This is pretty much the last of the really good parts, since from this point on, the last two scenes (2 and 3) are rather conventional and so-so, with more mediocre choruses and ensembles that are quite unremarkable (maybe with the exception of the last one in sc 2, Guerra! Guerra! which is a little better. Un breve instante, the trio in the last scene, is not bad, but not extraordinary either. Then, there is the final chorus, quite sugary. Curtain.

    Anyway, there are too many choruses in this opera; and this, I'm saying in spite of the fact that I love choruses - by comparison, Berlioz's Les Troyens has even more choruses, but the difference is that they are *all* good, while here and atypically of him, Verdi isn't at his best in the matter of choruses, and the demanding La Scala audience even boos a couple of weak ones.

    Overall, a minor early Verdi, with a rather confusing (one of the best Oronte arias comes *after* he dies, LOL), boring and weak libretto; and even musically, the good parts above only save this opera from earning a C in my personal scoring system, but aren't enough to raise it above a B-.
    "J'ai dit qu'il ne suffisait pas d'entendre la musique, mais qu'il fallait encore la voir" (Stravinsky)

  5. #4
    Opera Lively Site Owner / Administrator / Chief Editor Top Contributor Member Luiz Gazzola (Almaviva)'s Avatar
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    Verdi: Ernani on DVD
    I'm watching this as I type.



    I have seen another a version with Pavarotti and Mitchell not so long ago - now it comes back to mind sharply, and I remember how much I had enjoyed the vocal performance of a young Pavarotti at the peak of his mastery of his beautiful voice.

    So, no surprise regarding the opera itself - a good example of a rather bad libretto set to pretty good music - but I'm curious to see how Domingo and Freni do.

    Traditional production from La Scala, with their usual lighting problems (often too dark), and the sound balance is terrible, not to forget the huge, intrusive subtitles. Technically speaking, not a good DVD. The staging is unattractive, with ugly costumes and some weird props (like the shiny silver columns).

    OK, Domingo is on, and no, he doesn't sound as good as the young Pavarotti. But on the other hand, Mirella Freni looks adorable and sings just as lovely. She rescues this otherwise weak DVD.
    "J'ai dit qu'il ne suffisait pas d'entendre la musique, mais qu'il fallait encore la voir" (Stravinsky)

  6. #5
    Opera Lively Site Owner / Administrator / Chief Editor Top Contributor Member Luiz Gazzola (Almaviva)'s Avatar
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    Verdi: I Vespri Siciliani on DVD
    I'm currently watching I Vespri Siciliani in a La Scala production with Cheryl Studer as Elena and Chris Merritt as Arrigo.



    So far so good, I've seen the first two acts.

    Some of the positives: this DVD has a gorgeous PCM uncompressed sound track that sounds really deep and rich. One has the impression of being there, listening to the orchestra in person. This is made even better by Riccardo Muti's extremely energetic performance (unlike his usual self), and believe me friends, the sounds that come out of the La Scala orchestra are unusually good. Negatives: no surround sound, no wide screen, subtitles only in English, no bonus features. Therefore, a technically outdated DVD, but who cares, since the sound is really tops? After all, we're here for the music, right?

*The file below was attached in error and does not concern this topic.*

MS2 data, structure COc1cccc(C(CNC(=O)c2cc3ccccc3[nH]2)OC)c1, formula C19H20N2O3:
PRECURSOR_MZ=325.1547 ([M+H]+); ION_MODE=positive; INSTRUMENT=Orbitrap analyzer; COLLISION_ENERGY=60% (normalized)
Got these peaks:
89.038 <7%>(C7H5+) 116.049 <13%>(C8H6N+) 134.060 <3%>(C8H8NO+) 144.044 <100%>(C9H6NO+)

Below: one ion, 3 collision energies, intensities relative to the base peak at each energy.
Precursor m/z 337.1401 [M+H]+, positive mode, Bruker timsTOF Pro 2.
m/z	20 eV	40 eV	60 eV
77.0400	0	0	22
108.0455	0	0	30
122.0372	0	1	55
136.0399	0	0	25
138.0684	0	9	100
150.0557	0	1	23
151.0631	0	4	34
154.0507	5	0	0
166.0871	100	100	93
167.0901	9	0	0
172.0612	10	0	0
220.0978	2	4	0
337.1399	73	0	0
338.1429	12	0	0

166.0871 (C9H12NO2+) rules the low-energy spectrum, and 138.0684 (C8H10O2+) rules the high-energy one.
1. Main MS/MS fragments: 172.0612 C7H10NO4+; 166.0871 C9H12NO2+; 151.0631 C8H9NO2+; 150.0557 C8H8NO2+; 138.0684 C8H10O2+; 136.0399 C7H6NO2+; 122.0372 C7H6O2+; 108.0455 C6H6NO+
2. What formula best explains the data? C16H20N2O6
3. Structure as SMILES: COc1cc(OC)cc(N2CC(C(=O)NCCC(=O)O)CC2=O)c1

Second, the singing is fantastic. Chris Merritt is a great Arrigo, full of passion and volume with crystalline diction; one would think he is an Italian-born lyric tenor. While I've never particularly liked Cheryl Studer's voice (it's a matter of timbre, I don't find hers to be beautiful), she is technically flawless on this DVD and doesn't miss a single note.

    The staging weirdly "updates" the action from the 13th to the 19th century with Napoleonic costumes. This is something I'll never understand. You either do a traditional staging, or an updated one to current times. Why on Earth would a stage director want to "update" something to a few centuries ahead, but still, in the remote past? What exactly is the advantage of having Napoleonic costumes???

    The opera itself: it's Verdi in his patriotic mood, and it is majestic, full of chorus numbers. No big fireworks in terms of arias, but some pretty good ensembles and chorus music. It's very enjoyable, but not one of his masterpieces. I'd grade it a B. With one exception: the overture is A++, one of Verdi's best.

    I'd grade this DVD a B as well, because as much as Cheryl Studer is technically perfect, she doesn't look the part. Lately I've grown used to not having to use my imagination to overcome a plain-looking soprano's physical appearance when someone sings of her extraordinary beauty. In this age of the Netrebkos and Perssons and Leonards and De Nieses, as shallow as this may seem, I don't enjoy as much a DVD with a plain-looking soprano.

    Sure, when it's someone like Montserrat Caballé, you can disregard her looks. But Cheryl Studer isn't *that* good a singer that I'd forgive her for not being pretty.

    Oh, God, I sound like a Chauvinist pig. Maybe I am one!

    Anyway, still three more acts to go - the third act ballet in this performance is supposed to be gorgeous, with top level dancers; I shall see.

    I may edit this post to add some other impressions after I see the whole thing.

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    This is a top-singing studded production. And I can't stop feeling amazed by the gorgeous, deep sound track. I'm listening to this with my headphones, and the uncompressed PCM track is something!

    The ballet is still ahead... as long as the ballerinas are good looking, I'm sure I wont mind it.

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    This was absolutely spectacular! It's not every day that we see major dancing stars performing an opera ballet! Carla Fracci was phenomenal, with such delicate, light, precise movements! This was extremely elegant, and Verdi's music for ballet in this opera is a choreographer's dream! Bravo maestro, and brava, Ms. Fracci!!!